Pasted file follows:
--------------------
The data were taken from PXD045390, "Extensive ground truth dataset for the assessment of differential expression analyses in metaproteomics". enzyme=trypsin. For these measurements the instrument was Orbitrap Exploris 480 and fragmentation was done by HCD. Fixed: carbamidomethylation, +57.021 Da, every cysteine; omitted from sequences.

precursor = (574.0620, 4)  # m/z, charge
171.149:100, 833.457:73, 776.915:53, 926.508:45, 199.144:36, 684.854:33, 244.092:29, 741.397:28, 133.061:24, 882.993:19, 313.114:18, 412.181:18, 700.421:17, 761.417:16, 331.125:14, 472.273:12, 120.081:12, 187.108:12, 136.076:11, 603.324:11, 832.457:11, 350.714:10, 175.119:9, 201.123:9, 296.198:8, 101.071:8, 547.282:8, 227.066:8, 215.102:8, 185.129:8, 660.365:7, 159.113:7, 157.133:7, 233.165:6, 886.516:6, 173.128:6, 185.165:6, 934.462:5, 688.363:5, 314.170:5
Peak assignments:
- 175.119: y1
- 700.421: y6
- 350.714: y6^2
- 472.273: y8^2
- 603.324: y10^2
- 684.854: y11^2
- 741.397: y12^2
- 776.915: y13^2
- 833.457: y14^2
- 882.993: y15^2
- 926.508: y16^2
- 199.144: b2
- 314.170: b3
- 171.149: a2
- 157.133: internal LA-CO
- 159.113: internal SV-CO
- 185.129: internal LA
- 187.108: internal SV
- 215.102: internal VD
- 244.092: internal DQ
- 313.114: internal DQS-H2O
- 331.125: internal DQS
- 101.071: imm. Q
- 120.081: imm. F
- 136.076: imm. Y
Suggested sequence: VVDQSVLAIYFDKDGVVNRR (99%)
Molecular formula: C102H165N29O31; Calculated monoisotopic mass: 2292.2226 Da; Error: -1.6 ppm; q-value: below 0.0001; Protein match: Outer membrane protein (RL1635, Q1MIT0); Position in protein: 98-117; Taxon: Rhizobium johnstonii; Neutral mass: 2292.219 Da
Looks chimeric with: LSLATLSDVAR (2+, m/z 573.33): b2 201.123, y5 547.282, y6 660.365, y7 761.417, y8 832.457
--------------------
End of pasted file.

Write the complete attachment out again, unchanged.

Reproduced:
The data were taken from PXD045390, "Extensive ground truth dataset for the assessment of differential expression analyses in metaproteomics". enzyme=trypsin. For these measurements the instrument was Orbitrap Exploris 480 and fragmentation was done by HCD. Fixed: carbamidomethylation, +57.021 Da, every cysteine; omitted from sequences.

precursor = (574.0620, 4)  # m/z, charge
171.149:100, 833.457:73, 776.915:53, 926.508:45, 199.144:36, 684.854:33, 244.092:29, 741.397:28, 133.061:24, 882.993:19, 313.114:18, 412.181:18, 700.421:17, 761.417:16, 331.125:14, 472.273:12, 120.081:12, 187.108:12, 136.076:11, 603.324:11, 832.457:11, 350.714:10, 175.119:9, 201.123:9, 296.198:8, 101.071:8, 547.282:8, 227.066:8, 215.102:8, 185.129:8, 660.365:7, 159.113:7, 157.133:7, 233.165:6, 886.516:6, 173.128:6, 185.165:6, 934.462:5, 688.363:5, 314.170:5
Peak assignments:
- 175.119: y1
- 700.421: y6
- 350.714: y6^2
- 472.273: y8^2
- 603.324: y10^2
- 684.854: y11^2
- 741.397: y12^2
- 776.915: y13^2
- 833.457: y14^2
- 882.993: y15^2
- 926.508: y16^2
- 199.144: b2
- 314.170: b3
- 171.149: a2
- 157.133: internal LA-CO
- 159.113: internal SV-CO
- 185.129: internal LA
- 187.108: internal SV
- 215.102: internal VD
- 244.092: internal DQ
- 313.114: internal DQS-H2O
- 331.125: internal DQS
- 101.071: imm. Q
- 120.081: imm. F
- 136.076: imm. Y
Suggested sequence: VVDQSVLAIYFDKDGVVNRR (99%)
Molecular formula: C102H165N29O31; Calculated monoisotopic mass: 2292.2226 Da; Error: -1.6 ppm; q-value: below 0.0001; Protein match: Outer membrane protein (RL1635, Q1MIT0); Position in protein: 98-117; Taxon: Rhizobium johnstonii; Neutral mass: 2292.219 Da
Looks chimeric with: LSLATLSDVAR (2+, m/z 573.33): b2 201.123, y5 547.282, y6 660.365, y7 761.417, y8 832.457